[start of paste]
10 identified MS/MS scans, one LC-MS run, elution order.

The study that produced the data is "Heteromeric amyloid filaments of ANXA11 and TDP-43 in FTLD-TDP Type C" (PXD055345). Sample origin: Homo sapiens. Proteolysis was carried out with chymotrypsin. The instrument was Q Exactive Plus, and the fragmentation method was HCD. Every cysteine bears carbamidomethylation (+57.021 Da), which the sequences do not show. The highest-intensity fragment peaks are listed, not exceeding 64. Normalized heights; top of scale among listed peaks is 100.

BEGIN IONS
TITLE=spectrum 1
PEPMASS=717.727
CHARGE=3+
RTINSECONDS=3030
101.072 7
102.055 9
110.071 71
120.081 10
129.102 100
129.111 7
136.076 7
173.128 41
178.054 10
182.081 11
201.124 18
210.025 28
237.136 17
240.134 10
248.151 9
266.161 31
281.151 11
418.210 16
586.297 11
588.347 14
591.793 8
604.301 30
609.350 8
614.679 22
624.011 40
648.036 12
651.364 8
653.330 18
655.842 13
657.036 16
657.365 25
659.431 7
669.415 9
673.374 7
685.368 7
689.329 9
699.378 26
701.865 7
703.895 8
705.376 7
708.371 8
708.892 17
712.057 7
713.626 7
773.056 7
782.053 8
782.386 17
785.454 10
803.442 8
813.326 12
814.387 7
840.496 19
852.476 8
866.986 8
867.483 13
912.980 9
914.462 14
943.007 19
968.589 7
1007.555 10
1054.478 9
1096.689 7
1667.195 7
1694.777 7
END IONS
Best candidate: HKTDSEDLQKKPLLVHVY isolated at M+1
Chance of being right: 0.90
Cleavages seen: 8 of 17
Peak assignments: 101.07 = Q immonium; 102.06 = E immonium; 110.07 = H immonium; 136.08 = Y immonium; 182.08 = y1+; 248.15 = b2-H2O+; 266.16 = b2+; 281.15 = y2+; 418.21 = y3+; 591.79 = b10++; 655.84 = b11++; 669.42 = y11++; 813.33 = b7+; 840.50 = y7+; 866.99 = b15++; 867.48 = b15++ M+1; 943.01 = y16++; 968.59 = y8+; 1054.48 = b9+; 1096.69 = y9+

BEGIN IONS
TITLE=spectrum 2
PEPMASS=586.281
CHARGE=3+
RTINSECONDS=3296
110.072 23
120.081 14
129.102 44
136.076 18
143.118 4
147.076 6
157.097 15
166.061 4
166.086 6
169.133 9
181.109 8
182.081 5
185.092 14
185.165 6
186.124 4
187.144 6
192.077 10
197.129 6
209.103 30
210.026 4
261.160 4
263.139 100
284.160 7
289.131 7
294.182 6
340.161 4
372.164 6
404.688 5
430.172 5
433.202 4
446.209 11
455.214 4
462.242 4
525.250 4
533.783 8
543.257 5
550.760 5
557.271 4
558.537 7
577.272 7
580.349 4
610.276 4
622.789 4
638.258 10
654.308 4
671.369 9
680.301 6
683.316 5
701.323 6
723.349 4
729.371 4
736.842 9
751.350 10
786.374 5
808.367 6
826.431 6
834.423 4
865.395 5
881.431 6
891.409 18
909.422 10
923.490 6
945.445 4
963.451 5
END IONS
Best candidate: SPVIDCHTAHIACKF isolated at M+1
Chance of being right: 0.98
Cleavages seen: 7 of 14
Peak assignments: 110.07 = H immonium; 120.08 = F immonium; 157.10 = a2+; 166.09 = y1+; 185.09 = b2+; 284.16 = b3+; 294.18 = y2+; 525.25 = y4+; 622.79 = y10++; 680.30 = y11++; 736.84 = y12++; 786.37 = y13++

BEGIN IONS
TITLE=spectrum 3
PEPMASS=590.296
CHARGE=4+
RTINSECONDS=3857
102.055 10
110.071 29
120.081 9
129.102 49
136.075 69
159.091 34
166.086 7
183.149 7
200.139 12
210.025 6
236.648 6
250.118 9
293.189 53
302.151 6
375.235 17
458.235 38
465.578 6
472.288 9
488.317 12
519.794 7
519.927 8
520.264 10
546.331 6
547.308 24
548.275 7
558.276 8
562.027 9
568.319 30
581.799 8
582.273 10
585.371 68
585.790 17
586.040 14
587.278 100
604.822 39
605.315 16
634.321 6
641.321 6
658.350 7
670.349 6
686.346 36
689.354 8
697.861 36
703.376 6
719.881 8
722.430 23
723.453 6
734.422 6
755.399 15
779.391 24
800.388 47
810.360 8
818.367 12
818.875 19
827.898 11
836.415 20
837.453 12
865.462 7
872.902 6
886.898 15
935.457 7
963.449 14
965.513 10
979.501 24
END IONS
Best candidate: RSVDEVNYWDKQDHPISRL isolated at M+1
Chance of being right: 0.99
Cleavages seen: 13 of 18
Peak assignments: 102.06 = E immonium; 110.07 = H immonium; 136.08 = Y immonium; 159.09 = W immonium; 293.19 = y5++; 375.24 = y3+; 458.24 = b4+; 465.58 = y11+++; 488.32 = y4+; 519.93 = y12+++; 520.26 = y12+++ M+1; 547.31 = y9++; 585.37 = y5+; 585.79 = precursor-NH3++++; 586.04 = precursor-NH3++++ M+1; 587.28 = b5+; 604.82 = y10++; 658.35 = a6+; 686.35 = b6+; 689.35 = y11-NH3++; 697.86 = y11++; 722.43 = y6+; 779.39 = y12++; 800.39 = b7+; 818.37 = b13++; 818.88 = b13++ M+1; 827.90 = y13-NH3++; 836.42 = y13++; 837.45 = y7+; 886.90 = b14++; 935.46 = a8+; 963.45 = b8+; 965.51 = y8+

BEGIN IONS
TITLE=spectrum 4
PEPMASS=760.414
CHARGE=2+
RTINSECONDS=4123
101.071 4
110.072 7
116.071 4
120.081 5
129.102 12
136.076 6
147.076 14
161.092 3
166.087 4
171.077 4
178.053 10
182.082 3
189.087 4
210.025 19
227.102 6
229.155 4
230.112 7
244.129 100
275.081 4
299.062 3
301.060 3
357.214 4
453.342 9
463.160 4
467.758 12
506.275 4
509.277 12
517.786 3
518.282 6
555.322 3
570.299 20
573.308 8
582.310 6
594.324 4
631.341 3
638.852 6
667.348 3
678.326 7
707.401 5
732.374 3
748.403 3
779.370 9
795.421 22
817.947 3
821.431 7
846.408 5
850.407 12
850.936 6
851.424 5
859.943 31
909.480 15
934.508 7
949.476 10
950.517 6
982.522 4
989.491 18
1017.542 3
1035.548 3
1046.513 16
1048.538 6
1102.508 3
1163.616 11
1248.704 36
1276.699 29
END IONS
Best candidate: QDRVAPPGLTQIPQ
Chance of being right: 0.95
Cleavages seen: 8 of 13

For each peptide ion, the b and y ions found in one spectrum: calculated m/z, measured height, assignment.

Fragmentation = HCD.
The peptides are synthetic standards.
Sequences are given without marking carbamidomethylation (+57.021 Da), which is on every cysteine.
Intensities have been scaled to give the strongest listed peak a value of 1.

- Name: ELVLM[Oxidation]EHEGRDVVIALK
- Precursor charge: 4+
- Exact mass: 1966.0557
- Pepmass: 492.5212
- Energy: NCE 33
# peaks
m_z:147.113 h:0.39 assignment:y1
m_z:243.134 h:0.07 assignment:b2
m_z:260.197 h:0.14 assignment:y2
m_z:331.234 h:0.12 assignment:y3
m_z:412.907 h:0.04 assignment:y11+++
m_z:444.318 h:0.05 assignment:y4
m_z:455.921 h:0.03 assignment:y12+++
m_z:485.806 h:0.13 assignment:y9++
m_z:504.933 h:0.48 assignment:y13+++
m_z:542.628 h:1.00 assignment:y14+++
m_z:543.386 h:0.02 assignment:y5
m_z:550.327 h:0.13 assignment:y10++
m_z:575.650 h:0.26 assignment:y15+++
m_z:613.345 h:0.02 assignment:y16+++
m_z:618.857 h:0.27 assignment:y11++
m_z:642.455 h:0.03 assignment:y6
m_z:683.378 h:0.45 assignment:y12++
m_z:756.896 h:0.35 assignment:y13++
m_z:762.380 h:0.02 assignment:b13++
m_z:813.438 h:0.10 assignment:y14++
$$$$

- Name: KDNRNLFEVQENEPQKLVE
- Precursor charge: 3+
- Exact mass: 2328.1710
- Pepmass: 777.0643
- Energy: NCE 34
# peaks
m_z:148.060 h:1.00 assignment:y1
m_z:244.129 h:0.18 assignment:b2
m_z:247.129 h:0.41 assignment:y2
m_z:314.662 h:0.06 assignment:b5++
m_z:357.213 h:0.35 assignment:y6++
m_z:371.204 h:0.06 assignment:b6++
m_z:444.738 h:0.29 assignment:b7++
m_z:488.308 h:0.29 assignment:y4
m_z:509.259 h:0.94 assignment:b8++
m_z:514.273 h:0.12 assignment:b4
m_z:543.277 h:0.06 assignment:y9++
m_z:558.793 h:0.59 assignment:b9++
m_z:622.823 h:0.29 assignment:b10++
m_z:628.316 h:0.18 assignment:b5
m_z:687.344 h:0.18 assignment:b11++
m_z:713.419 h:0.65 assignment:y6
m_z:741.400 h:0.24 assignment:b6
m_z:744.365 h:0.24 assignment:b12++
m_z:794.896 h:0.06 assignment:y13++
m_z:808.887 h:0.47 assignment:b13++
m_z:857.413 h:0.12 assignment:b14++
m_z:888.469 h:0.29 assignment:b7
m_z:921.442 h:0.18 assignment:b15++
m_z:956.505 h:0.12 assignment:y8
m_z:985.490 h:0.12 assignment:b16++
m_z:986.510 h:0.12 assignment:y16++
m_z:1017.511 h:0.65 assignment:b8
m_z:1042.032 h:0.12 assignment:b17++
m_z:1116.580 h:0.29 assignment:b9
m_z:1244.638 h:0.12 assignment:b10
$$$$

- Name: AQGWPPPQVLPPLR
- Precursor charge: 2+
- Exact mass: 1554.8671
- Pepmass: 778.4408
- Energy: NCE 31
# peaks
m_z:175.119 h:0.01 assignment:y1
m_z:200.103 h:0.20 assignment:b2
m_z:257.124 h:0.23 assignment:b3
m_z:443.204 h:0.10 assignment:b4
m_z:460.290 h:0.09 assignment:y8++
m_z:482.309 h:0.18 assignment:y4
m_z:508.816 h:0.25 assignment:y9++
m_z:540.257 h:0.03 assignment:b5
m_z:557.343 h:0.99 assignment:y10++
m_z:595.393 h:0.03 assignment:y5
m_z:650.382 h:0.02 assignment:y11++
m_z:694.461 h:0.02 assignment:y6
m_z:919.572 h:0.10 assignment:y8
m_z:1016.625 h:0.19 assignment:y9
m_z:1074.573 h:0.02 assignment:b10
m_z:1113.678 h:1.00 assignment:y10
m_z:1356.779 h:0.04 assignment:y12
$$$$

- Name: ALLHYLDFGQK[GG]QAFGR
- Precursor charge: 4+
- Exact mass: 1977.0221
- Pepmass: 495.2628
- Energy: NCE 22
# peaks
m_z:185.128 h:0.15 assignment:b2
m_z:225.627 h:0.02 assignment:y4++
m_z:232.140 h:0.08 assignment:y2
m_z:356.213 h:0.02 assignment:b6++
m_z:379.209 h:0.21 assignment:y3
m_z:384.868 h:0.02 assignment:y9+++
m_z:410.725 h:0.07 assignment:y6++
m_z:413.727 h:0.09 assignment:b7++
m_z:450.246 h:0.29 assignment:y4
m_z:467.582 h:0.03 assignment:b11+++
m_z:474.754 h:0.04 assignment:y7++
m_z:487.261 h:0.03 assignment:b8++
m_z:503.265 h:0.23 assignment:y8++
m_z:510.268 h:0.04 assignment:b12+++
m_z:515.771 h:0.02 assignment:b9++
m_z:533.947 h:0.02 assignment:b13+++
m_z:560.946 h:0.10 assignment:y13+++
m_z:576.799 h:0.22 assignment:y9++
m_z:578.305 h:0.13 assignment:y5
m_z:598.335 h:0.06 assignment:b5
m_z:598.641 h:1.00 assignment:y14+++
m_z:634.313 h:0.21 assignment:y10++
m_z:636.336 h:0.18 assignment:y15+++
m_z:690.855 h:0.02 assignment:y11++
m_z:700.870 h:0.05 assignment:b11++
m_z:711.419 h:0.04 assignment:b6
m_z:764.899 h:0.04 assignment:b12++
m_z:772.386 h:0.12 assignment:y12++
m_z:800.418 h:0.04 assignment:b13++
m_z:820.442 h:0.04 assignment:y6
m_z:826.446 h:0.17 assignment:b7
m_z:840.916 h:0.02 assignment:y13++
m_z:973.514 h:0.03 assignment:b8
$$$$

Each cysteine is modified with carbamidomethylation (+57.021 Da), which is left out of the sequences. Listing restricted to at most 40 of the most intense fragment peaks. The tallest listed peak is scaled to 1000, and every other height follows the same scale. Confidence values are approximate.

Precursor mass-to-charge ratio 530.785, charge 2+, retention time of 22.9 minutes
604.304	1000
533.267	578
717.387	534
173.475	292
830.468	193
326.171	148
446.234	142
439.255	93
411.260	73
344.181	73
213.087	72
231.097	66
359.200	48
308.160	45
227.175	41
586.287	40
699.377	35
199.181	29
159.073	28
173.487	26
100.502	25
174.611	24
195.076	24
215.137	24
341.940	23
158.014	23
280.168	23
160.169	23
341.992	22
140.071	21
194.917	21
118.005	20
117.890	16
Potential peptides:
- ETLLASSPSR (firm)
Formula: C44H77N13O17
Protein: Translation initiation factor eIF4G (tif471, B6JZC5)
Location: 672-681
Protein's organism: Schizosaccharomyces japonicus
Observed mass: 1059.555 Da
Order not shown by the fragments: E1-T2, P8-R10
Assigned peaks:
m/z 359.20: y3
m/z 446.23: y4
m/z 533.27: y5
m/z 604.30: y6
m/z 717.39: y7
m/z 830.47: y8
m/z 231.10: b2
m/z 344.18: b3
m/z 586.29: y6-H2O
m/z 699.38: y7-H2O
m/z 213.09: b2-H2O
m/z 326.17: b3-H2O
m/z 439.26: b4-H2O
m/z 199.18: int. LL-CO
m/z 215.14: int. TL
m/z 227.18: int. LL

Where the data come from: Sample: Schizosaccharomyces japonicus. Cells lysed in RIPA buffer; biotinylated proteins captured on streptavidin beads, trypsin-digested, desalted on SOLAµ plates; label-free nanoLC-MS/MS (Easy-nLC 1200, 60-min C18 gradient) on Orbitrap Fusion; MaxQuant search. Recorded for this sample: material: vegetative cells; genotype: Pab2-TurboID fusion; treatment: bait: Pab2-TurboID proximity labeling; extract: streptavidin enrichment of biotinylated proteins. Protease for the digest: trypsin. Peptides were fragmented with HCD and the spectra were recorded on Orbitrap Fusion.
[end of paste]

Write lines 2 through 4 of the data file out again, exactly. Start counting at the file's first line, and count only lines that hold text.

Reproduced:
The study that produced the data is "Heteromeric amyloid filaments of ANXA11 and TDP-43 in FTLD-TDP Type C" (PXD055345). Sample origin: Homo sapiens. Proteolysis was carried out with chymotrypsin. The instrument was Q Exactive Plus, and the fragmentation method was HCD. Every cysteine bears carbamidomethylation (+57.021 Da), which the sequences do not show. The highest-intensity fragment peaks are listed, not exceeding 64. Normalized heights; top of scale among listed peaks is 100.

BEGIN IONS
TITLE=spectrum 1